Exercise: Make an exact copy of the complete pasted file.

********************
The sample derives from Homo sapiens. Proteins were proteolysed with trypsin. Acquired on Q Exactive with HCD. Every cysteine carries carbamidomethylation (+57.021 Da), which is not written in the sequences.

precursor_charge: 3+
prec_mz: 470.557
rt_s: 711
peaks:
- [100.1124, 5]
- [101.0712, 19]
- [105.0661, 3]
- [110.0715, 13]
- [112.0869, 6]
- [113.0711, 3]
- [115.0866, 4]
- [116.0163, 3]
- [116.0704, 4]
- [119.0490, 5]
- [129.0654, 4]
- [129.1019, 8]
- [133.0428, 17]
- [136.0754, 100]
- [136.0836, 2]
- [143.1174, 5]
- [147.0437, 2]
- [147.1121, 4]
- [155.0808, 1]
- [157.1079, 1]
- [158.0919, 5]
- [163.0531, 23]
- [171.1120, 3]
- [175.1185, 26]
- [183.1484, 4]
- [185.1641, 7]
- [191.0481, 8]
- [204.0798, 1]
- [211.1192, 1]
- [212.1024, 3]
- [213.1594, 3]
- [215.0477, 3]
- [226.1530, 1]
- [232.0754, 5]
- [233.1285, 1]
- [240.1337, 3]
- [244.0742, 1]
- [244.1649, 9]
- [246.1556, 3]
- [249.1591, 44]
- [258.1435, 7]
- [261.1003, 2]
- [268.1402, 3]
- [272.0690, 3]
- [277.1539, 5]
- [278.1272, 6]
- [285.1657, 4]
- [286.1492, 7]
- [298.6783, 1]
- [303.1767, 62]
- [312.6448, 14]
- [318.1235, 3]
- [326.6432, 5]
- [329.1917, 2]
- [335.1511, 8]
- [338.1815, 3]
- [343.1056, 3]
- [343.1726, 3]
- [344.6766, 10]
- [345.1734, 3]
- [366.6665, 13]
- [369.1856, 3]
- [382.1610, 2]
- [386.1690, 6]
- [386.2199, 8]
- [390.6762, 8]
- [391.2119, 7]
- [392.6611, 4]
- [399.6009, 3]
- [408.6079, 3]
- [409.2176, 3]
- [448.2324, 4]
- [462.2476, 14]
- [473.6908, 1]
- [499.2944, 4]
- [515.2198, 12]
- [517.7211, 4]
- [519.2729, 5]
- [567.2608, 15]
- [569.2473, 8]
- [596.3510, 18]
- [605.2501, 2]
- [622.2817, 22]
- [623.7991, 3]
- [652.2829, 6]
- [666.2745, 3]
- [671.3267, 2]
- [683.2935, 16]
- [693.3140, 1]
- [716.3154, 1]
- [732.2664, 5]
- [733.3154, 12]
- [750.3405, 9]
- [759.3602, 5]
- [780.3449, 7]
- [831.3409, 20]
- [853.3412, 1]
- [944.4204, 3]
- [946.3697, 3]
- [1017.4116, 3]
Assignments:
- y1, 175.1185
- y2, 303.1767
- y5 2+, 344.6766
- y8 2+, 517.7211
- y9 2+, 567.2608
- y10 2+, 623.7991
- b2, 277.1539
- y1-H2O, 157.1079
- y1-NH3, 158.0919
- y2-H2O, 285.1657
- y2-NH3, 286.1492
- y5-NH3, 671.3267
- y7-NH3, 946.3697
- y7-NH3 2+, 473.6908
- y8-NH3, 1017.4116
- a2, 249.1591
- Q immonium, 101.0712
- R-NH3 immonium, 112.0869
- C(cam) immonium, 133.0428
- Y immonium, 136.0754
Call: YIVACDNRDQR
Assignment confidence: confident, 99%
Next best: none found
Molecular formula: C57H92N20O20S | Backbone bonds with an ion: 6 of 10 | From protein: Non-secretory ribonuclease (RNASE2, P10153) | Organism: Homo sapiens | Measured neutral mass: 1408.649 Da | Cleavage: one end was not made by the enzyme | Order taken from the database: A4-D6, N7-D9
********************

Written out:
The sample derives from Homo sapiens. Proteins were proteolysed with trypsin. Acquired on Q Exactive with HCD. Every cysteine carries carbamidomethylation (+57.021 Da), which is not written in the sequences.

precursor_charge: 3+
prec_mz: 470.557
rt_s: 711
peaks:
- [100.1124, 5]
- [101.0712, 19]
- [105.0661, 3]
- [110.0715, 13]
- [112.0869, 6]
- [113.0711, 3]
- [115.0866, 4]
- [116.0163, 3]
- [116.0704, 4]
- [119.0490, 5]
- [129.0654, 4]
- [129.1019, 8]
- [133.0428, 17]
- [136.0754, 100]
- [136.0836, 2]
- [143.1174, 5]
- [147.0437, 2]
- [147.1121, 4]
- [155.0808, 1]
- [157.1079, 1]
- [158.0919, 5]
- [163.0531, 23]
- [171.1120, 3]
- [175.1185, 26]
- [183.1484, 4]
- [185.1641, 7]
- [191.0481, 8]
- [204.0798, 1]
- [211.1192, 1]
- [212.1024, 3]
- [213.1594, 3]
- [215.0477, 3]
- [226.1530, 1]
- [232.0754, 5]
- [233.1285, 1]
- [240.1337, 3]
- [244.0742, 1]
- [244.1649, 9]
- [246.1556, 3]
- [249.1591, 44]
- [258.1435, 7]
- [261.1003, 2]
- [268.1402, 3]
- [272.0690, 3]
- [277.1539, 5]
- [278.1272, 6]
- [285.1657, 4]
- [286.1492, 7]
- [298.6783, 1]
- [303.1767, 62]
- [312.6448, 14]
- [318.1235, 3]
- [326.6432, 5]
- [329.1917, 2]
- [335.1511, 8]
- [338.1815, 3]
- [343.1056, 3]
- [343.1726, 3]
- [344.6766, 10]
- [345.1734, 3]
- [366.6665, 13]
- [369.1856, 3]
- [382.1610, 2]
- [386.1690, 6]
- [386.2199, 8]
- [390.6762, 8]
- [391.2119, 7]
- [392.6611, 4]
- [399.6009, 3]
- [408.6079, 3]
- [409.2176, 3]
- [448.2324, 4]
- [462.2476, 14]
- [473.6908, 1]
- [499.2944, 4]
- [515.2198, 12]
- [517.7211, 4]
- [519.2729, 5]
- [567.2608, 15]
- [569.2473, 8]
- [596.3510, 18]
- [605.2501, 2]
- [622.2817, 22]
- [623.7991, 3]
- [652.2829, 6]
- [666.2745, 3]
- [671.3267, 2]
- [683.2935, 16]
- [693.3140, 1]
- [716.3154, 1]
- [732.2664, 5]
- [733.3154, 12]
- [750.3405, 9]
- [759.3602, 5]
- [780.3449, 7]
- [831.3409, 20]
- [853.3412, 1]
- [944.4204, 3]
- [946.3697, 3]
- [1017.4116, 3]
Assignments:
- y1, 175.1185
- y2, 303.1767
- y5 2+, 344.6766
- y8 2+, 517.7211
- y9 2+, 567.2608
- y10 2+, 623.7991
- b2, 277.1539
- y1-H2O, 157.1079
- y1-NH3, 158.0919
- y2-H2O, 285.1657
- y2-NH3, 286.1492
- y5-NH3, 671.3267
- y7-NH3, 946.3697
- y7-NH3 2+, 473.6908
- y8-NH3, 1017.4116
- a2, 249.1591
- Q immonium, 101.0712
- R-NH3 immonium, 112.0869
- C(cam) immonium, 133.0428
- Y immonium, 136.0754
Call: YIVACDNRDQR
Assignment confidence: confident, 99%
Next best: none found
Molecular formula: C57H92N20O20S | Backbone bonds with an ion: 6 of 10 | From protein: Non-secretory ribonuclease (RNASE2, P10153) | Organism: Homo sapiens | Measured neutral mass: 1408.649 Da | Cleavage: one end was not made by the enzyme | Order taken from the database: A4-D6, N7-D9